May 9, 2008

Jose Preciado wants to represent you on the County Board of Education

By Daniel Muñoz

If you have ever gone to a political debate or forum in the South Bay then you already know who Jose Preciado is. For years now Jose has been the preferred choice as moderator. For those of you who have yet to meet Jose, he is someone you will not soon forget. He is an imposing man who displays a nimble mind, a soft sense of humor, and a dedication to education.

Jose Preciado has always been the facilitator of the political debates but never the focus, that is, until now. Today Jose is running hard to be the next Hispanic representative on the County Board of Education, District 2 to replace current member Nick Aguilar who has decided to step down.

District 2 is in the South Bay and includes the school boards and districts of National City, Chula Vista, Imperial Beach, Coronado, San Ysidro, and the Sweetwater Union High School District. The County Board has the responsibility of the Migrant Education program and Juvenile Court and Community schools, Regional Occupational Programs (ROP), and Special Education to name a few.

In the race for district 2, along with Jose, is Yuriy Pavlo Bilokonsky, a Libertarian who so far is running a stealth campaign, and Jerry R. Rindone, councilman for the City of Chula Vista who has been termed out and is now running for the County Board of Education.

For those who know Jose from all the community meetings it came as a bit of a surprise that he had decided to throw his hat into the ring for this seat. “I decided to run for this seat in December,” stated Jose. “I did so because Nick (Aguilar) had made the decision not to run and I saw that as an opportunity to continue to have a voice that looks out for South County interest on the Board of Education. When I say South County interest, I mean the whole community of South County, but in particular those interest from low income backgrounds, from diverse backgrounds that would otherwise not be represented on the board.”

“The board is currently made up of five individuals and with the exception of Nick all four of them are white,” continued Jose. “So I thought it was important for me to run for that seat and continue to provide that voice and representation.”

Jose is in a unique position to bring his perspective to the County Board after growing up in the South Bay and experience the educational system of this district from top to bottom. Jose attended the local schools starting with Nestor Elementary, Southwest Jr High, Southwest High School, and he graduated from San Diego State University with a Bachelors Degree in Latin American Studies and Spanish for a single subject teaching credential.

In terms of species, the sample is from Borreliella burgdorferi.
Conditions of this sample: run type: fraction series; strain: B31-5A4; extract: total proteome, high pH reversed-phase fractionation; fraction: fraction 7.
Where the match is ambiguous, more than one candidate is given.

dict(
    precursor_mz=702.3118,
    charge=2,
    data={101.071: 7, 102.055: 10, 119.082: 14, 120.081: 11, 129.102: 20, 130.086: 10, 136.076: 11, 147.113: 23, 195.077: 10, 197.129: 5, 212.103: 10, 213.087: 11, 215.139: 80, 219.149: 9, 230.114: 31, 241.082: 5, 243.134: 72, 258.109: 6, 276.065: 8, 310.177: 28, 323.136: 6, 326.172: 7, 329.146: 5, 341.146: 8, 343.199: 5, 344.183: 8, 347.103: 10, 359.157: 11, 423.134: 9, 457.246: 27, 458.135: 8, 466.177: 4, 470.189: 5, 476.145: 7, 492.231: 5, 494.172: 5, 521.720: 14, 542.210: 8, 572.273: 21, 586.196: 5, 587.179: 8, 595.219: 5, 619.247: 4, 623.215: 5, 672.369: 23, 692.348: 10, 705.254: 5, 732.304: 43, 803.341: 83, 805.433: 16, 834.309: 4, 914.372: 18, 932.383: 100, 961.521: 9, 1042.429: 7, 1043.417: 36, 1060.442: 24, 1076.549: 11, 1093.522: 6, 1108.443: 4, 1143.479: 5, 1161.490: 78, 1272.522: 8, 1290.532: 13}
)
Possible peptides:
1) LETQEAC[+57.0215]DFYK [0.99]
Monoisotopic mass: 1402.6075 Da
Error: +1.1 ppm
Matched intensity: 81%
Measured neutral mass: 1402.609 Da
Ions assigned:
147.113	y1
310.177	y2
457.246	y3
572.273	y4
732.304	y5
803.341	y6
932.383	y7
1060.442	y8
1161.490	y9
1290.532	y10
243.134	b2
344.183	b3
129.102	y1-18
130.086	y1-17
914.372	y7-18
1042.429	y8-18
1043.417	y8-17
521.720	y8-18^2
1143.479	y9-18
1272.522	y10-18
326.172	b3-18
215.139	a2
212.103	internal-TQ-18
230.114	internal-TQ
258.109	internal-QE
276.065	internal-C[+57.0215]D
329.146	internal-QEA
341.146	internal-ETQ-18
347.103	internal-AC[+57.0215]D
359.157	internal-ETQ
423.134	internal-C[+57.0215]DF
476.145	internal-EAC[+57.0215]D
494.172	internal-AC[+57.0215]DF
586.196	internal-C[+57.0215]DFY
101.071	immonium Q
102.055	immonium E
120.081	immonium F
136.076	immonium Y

He was able to overcome the persistent achievement gap that is found between the Hispanic community and all other ethnic groups and is an example of success that can be achieved through the Public School System.

“I have been going to the Latino Summit for the last seven years and it really highlights the achievement gap that persists for students of color, of students of low income. While I know that serving on the board in of itself, is not what is going to change educational policy, I do believe that it is a platform for a community activist, like my self, to start highlighting these issues of concern.”

Jose gives an example of where a community activist can highlight the issues and address the achievement gap. “Look at High Tech High that came to Chula Vista. It didn’t come to the West side where we are having the significant achievement gap issues; it went to the East side.”

East Chula Vista is home to all relatively new schools including the recently opened Mater Dei Catholic High School which features a state of the art campus and now High Tech High is another state of the art school, while the students on the West Side of I-805 attend schools that were built long before the computer age and are struggling to keep up.

As Director of the College Readiness Programs for San Diego State University, Jose is in position to give back to his community helping other students through academic enrichment programs in the South Bay.

“I am very interested in the role of the board member because I work in education. For the past ten years I have served in various roles as a college opportunity professional and currently I serve as Director of College Readiness and Director of Faculty/Student Men-toring.”

“The College Readiness program is an initiative where we work with schools directly, Kindergarten through 12th grade to inform teachers, to inform parents, and students about being academically ready for college,” stated Jose.

In his role as director of the College Readiness program he describes his primary function as one of building partnerships. He sees the role of a County Board member as one of building partnerships with the community which he sees as an extension of what he is already doing.

“The role of a member of the Board of Education is to hire an instructional leader for the county, the Superintendent of Schools. The second role that the board has to play is to go out and building cooperation with the community, the business, the political, the social, and the education community to strengthen public education as a whole,” described Jose.

Jose Preciado embodies the spirit of a consensus builder. He is president of the South Bay Forum, a member of the Mexican American Business and Professional Association, Crossroads II, an elected member of the Democratic Party Central Committee, member of the Chicano Democratic Association, Martin Luther King Democratic Club to name a few.

Jose list as his primary goals: to close the achievement gap, extend college opportunity programs such as AVID and College Connections. Strengthen parent involvement and promote the benefits of public education in the community.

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